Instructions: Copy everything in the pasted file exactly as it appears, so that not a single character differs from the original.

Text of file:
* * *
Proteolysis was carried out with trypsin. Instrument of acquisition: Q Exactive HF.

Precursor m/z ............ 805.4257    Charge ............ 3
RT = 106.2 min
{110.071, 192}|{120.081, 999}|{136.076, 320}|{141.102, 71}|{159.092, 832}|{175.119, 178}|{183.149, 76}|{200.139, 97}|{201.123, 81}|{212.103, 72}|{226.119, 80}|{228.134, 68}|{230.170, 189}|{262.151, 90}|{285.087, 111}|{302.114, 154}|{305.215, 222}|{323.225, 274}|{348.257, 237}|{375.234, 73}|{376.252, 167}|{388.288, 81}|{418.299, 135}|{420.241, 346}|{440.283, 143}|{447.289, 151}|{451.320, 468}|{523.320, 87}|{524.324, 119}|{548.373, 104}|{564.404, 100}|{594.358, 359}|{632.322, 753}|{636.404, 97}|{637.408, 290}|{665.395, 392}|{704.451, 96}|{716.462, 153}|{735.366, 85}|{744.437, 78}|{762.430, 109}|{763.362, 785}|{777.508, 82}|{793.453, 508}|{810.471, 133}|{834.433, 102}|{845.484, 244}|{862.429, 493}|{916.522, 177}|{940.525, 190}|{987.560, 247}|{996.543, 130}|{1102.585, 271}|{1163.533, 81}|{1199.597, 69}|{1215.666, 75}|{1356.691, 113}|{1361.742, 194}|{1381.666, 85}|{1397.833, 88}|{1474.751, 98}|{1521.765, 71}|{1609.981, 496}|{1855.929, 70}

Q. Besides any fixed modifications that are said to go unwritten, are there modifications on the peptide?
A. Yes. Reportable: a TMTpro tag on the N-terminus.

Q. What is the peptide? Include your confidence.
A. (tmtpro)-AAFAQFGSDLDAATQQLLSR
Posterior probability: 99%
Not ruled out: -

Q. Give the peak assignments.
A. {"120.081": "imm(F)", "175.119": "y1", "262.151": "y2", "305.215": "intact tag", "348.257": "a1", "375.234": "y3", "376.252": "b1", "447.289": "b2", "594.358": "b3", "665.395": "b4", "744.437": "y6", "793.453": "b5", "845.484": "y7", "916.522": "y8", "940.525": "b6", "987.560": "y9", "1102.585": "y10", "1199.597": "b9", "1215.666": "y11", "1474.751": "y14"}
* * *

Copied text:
Proteolysis was carried out with trypsin. Instrument of acquisition: Q Exactive HF.

Precursor m/z ............ 805.4257    Charge ............ 3
RT = 106.2 min
{110.071, 192}|{120.081, 999}|{136.076, 320}|{141.102, 71}|{159.092, 832}|{175.119, 178}|{183.149, 76}|{200.139, 97}|{201.123, 81}|{212.103, 72}|{226.119, 80}|{228.134, 68}|{230.170, 189}|{262.151, 90}|{285.087, 111}|{302.114, 154}|{305.215, 222}|{323.225, 274}|{348.257, 237}|{375.234, 73}|{376.252, 167}|{388.288, 81}|{418.299, 135}|{420.241, 346}|{440.283, 143}|{447.289, 151}|{451.320, 468}|{523.320, 87}|{524.324, 119}|{548.373, 104}|{564.404, 100}|{594.358, 359}|{632.322, 753}|{636.404, 97}|{637.408, 290}|{665.395, 392}|{704.451, 96}|{716.462, 153}|{735.366, 85}|{744.437, 78}|{762.430, 109}|{763.362, 785}|{777.508, 82}|{793.453, 508}|{810.471, 133}|{834.433, 102}|{845.484, 244}|{862.429, 493}|{916.522, 177}|{940.525, 190}|{987.560, 247}|{996.543, 130}|{1102.585, 271}|{1163.533, 81}|{1199.597, 69}|{1215.666, 75}|{1356.691, 113}|{1361.742, 194}|{1381.666, 85}|{1397.833, 88}|{1474.751, 98}|{1521.765, 71}|{1609.981, 496}|{1855.929, 70}

Q. Besides any fixed modifications that are said to go unwritten, are there modifications on the peptide?
A. Yes. Reportable: a TMTpro tag on the N-terminus.

Q. What is the peptide? Include your confidence.
A. (tmtpro)-AAFAQFGSDLDAATQQLLSR
Posterior probability: 99%
Not ruled out: -

Q. Give the peak assignments.
A. {"120.081": "imm(F)", "175.119": "y1", "262.151": "y2", "305.215": "intact tag", "348.257": "a1", "375.234": "y3", "376.252": "b1", "447.289": "b2", "594.358": "b3", "665.395": "b4", "744.437": "y6", "793.453": "b5", "845.484": "y7", "916.522": "y8", "940.525": "b6", "987.560": "y9", "1102.585": "y10", "1199.597": "b9", "1215.666": "y11", "1474.751": "y14"}